The CTS framework was initially proposed as a means of developing and implementing interventions within the biomedical sciences, and consists of five stages: from T0 (basic research) to T4 (translation to communities), Woolf, 2008). However, this framework can be effectively leveraged across the psychological research domains we highlight in this proposal (Hagiwara, Kron, Scerbo, & Watson, 2020). Indeed, doing so will be key to translating acquired psychological knowledge into social justice. Of the five stages within the CTS framework, T1 through T3 are particularly relevant to racial justice intervention research. In the context of this work, T1 (translation to humans) is often conducted in the field of basic experimental psychology. The goal of this stage is to identify theory-driven strategies that reduce stereotyping, prejudice, and discrimination. The goal of T2 (translation to stakeholders) is to develop and refine interventions based on findings from T1 and test their effectiveness with key stakeholders in a domain (e.g., healthcare providers, teachers, police officers, etc.). Finally, the goal of T3 (translation to practice) is to evaluate the effectiveness of these interventions after they are adapted into actual practice (given the broader applicability of this framework, we refer to its application from here on as the Translational Research Framework [TRF]).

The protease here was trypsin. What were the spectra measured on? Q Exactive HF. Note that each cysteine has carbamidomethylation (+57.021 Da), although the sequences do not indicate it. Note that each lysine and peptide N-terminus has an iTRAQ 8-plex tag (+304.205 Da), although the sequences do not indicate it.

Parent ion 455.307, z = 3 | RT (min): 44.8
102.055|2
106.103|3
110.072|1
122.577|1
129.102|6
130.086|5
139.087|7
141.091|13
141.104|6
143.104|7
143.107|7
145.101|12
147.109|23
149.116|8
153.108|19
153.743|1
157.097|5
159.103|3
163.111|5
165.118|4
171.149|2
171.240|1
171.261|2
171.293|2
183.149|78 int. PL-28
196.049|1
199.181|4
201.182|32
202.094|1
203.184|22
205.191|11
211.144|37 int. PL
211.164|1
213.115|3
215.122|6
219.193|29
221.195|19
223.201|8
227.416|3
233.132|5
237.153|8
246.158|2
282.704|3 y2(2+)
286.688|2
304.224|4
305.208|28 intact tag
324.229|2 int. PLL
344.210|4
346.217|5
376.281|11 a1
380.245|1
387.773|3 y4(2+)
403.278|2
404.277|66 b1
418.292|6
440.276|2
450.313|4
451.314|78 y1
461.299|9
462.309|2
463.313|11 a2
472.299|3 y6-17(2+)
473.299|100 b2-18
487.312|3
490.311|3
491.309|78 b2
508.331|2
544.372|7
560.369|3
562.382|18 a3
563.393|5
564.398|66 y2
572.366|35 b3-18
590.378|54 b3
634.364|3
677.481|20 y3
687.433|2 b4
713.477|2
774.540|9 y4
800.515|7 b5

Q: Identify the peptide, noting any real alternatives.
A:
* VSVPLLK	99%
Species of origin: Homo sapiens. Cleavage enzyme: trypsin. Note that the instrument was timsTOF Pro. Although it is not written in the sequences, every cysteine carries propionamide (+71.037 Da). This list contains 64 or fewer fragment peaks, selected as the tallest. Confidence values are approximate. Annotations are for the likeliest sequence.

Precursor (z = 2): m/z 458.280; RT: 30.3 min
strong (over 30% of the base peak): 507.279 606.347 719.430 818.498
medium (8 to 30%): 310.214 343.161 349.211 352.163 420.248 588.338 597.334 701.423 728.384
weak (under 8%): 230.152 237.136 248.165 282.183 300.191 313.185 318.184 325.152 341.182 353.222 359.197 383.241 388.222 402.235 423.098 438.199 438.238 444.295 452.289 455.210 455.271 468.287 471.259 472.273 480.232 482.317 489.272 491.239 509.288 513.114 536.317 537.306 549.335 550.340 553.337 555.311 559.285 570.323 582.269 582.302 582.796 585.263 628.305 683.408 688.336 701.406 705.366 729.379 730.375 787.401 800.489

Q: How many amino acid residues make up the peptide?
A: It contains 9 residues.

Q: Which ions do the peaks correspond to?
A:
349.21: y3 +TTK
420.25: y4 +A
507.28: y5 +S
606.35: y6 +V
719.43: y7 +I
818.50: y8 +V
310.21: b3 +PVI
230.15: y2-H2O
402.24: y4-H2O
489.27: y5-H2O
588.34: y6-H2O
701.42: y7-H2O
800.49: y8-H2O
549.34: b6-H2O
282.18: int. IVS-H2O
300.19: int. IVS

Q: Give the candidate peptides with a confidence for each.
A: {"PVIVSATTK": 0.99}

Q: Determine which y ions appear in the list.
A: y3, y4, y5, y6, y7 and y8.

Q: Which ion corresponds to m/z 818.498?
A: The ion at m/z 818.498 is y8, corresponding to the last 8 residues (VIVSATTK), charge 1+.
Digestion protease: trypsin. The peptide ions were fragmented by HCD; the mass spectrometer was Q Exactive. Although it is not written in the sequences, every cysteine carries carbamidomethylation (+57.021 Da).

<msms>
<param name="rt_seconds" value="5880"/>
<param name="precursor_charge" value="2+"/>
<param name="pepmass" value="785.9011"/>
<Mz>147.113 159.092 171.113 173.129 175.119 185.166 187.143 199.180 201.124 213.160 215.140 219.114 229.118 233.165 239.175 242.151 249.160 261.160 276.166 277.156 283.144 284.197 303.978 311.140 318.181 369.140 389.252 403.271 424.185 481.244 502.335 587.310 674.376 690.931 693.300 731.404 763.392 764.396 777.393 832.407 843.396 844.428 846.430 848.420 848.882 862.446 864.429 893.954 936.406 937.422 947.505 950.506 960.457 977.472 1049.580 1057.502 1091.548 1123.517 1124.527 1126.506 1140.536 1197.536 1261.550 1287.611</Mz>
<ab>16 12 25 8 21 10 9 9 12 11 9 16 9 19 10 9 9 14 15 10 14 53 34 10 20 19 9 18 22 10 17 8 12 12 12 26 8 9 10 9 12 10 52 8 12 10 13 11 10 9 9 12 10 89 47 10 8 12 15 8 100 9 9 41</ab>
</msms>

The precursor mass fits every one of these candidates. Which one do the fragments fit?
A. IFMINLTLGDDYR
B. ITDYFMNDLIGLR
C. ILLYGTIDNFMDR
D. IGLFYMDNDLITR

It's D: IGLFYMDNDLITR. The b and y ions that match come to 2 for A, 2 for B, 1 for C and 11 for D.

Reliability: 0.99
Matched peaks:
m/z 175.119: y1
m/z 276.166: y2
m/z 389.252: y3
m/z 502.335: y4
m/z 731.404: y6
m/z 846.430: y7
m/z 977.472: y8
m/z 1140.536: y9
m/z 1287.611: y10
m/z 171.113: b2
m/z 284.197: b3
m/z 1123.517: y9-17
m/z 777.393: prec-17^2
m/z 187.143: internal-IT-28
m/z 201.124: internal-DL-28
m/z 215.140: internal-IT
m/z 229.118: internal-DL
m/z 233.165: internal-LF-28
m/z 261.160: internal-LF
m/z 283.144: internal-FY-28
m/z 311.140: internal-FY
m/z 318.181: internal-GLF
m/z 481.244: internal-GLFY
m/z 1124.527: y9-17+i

Notably, grounding racial justice intervention research in the TRF forces psychologists to consider the influence of systemic racism. This is because the intervention validation in the later stages of TRF must be done in natural settings, which inherently reflect systemic racism. It also highlights the fact that psychologists alone will not be successful with developing effective interventions because each stage within the TRF requires different skill sets (e.g., later stages requiring adjusting the nature of interventions within the context of systemic racism). Psychologists conducting this work cannot stop at the proof of concept and should be working as part of an interdisciplinary team throughout all stages in order to ensure that interventions maintain their fidelity while they are modified and adapted to the natural setting.